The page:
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The Loop

Congrats, Chesson Hadley, but this crop of rookies was pretty weak

October 01, 2014

Chesson Hadley was named the 2013-14 PGA Tour Rookie of the Year on Wednesday, winning a vote by his peers. Although it wasn't quite the slam dunk as Rory McIlroy taking Player of the Year honors, Hadley was an obvious choice as well -- which doesn't say too much for his fellow first-timers on tour.

Not to take anything away from Hadley, who had a nice season that was highlighted by a win at the Puerto Rico Open, but there weren't any serious challengers. European Ryder Cup team member Victor Dubuisson and Brooks Koepka could have given the 27-year-old Hadley more of a run, but both are just special temporary members of the tour and combined to play in 28 events -- one fewer than Hadley.


Those three players were the only golfers nominated for the award by the PGA Tour, which nominated five players for player of the year for some reason. Hadley's victory, plus his four top 10s and a rookie-best (Dubuisson and Koepka were ineligible) 49th-place in the FedEx Cup standings put him over the top.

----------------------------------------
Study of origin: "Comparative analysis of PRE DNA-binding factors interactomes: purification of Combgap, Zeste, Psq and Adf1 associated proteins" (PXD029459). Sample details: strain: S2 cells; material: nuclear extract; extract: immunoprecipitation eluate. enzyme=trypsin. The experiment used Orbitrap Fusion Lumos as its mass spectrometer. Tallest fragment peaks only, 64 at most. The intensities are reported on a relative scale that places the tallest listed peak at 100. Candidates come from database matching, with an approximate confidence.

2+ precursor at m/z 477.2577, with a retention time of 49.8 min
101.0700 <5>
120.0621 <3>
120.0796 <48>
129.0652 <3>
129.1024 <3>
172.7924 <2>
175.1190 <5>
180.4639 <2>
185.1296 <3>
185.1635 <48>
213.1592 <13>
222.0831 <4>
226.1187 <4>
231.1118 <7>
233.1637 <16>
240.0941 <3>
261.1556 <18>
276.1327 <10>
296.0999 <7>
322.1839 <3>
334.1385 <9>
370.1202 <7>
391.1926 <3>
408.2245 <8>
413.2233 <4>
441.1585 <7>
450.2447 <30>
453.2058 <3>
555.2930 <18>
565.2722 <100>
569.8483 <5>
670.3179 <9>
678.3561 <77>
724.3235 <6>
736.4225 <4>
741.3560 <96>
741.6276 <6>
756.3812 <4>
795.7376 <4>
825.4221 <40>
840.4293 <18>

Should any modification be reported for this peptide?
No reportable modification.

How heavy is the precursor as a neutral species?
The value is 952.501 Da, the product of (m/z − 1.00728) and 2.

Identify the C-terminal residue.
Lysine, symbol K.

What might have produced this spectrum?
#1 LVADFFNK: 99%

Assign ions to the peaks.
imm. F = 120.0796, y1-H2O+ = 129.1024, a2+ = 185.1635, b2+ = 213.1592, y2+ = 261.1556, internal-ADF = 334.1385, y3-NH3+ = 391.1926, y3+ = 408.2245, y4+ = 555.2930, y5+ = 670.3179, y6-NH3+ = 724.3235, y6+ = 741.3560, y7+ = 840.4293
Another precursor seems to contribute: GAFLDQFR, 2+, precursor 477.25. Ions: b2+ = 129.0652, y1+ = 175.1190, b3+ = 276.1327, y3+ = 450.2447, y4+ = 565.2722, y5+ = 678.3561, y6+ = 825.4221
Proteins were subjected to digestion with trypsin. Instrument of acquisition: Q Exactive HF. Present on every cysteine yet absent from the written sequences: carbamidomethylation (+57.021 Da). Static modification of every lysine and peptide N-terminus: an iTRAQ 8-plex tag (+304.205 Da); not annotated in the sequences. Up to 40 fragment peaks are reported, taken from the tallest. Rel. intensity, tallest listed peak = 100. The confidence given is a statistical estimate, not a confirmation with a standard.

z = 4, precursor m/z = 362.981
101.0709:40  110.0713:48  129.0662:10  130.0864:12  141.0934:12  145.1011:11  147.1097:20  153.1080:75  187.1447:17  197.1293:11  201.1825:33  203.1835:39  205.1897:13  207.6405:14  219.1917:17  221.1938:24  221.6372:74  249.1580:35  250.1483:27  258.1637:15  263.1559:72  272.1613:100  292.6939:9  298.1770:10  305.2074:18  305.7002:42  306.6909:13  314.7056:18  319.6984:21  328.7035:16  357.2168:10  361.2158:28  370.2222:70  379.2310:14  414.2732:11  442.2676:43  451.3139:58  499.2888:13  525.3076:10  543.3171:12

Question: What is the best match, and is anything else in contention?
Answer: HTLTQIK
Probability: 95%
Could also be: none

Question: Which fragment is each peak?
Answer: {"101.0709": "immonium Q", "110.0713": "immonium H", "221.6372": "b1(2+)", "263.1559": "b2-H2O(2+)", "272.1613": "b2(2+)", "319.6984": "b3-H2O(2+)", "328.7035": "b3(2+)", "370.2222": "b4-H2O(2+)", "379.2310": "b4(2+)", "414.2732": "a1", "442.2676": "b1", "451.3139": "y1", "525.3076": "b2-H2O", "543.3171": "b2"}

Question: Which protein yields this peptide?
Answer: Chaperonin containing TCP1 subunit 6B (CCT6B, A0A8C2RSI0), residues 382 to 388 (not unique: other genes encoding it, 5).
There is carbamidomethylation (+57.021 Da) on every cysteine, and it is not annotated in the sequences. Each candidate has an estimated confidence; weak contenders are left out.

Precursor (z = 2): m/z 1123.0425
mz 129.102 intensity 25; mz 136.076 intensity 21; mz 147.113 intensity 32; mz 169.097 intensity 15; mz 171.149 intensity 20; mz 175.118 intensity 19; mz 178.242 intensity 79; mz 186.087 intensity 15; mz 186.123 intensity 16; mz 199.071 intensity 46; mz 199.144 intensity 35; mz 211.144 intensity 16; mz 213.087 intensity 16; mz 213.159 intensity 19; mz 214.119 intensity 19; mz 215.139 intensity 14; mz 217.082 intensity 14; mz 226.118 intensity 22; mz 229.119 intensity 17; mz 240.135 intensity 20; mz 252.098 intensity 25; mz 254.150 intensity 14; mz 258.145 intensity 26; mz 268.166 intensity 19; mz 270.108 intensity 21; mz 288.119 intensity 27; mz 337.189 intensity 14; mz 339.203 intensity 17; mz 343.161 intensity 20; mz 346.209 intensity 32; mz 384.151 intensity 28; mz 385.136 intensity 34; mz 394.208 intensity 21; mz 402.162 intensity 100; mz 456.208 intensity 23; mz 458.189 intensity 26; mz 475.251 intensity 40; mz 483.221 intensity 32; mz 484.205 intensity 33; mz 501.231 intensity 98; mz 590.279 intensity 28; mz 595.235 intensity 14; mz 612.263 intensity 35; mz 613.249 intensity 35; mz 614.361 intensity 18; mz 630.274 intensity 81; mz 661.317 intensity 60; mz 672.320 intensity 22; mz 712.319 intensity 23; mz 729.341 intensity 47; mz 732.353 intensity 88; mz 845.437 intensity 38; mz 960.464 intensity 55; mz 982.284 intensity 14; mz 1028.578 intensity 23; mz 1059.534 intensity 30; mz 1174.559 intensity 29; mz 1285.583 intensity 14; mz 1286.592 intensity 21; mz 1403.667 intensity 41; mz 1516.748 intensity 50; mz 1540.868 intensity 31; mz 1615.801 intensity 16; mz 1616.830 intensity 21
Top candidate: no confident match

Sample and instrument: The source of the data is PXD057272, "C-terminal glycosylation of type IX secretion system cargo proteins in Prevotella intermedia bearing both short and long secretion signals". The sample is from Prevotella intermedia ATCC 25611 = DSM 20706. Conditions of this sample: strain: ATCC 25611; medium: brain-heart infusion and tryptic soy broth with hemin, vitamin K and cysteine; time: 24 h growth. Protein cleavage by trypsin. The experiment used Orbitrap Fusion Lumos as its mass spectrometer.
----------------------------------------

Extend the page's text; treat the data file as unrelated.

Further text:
But things really fell off in the rookie ranks after that trio. Only one other rookie, Brice Garnett, who finished 121st in the FedEx Cup standings, even advanced to the Playoffs.

So, that's four of the 16 players who qualified as rookies -- essentially, a player's first year on the PGA Tour playing at least 10 events for finishing in the top 125 on the FedEx Cup or official money list -- who retained their tour cards for the 2014-15 season. Another two, Hudson Swafford and Tyrone Van Aswegen, kept their cards through the Web.com Tour Finals.

The 16 rookies combined for 16 top 10s (Will Wilcox was the only player other than Hadley, Dubuisson and Koepka to have more than one top 10) and just eight top fives. Outside of that top trio, the other 13 rookies only had three top fives and seven top 10s.

So of the group, Hadley had the best PGA Tour season, Dubuisson looks like the best player and Koepka, who finished T-4 at the U.S. Open, probably has the best chance of being on the next U.S. Ryder Cup team. Apart from that? Well, better luck next year.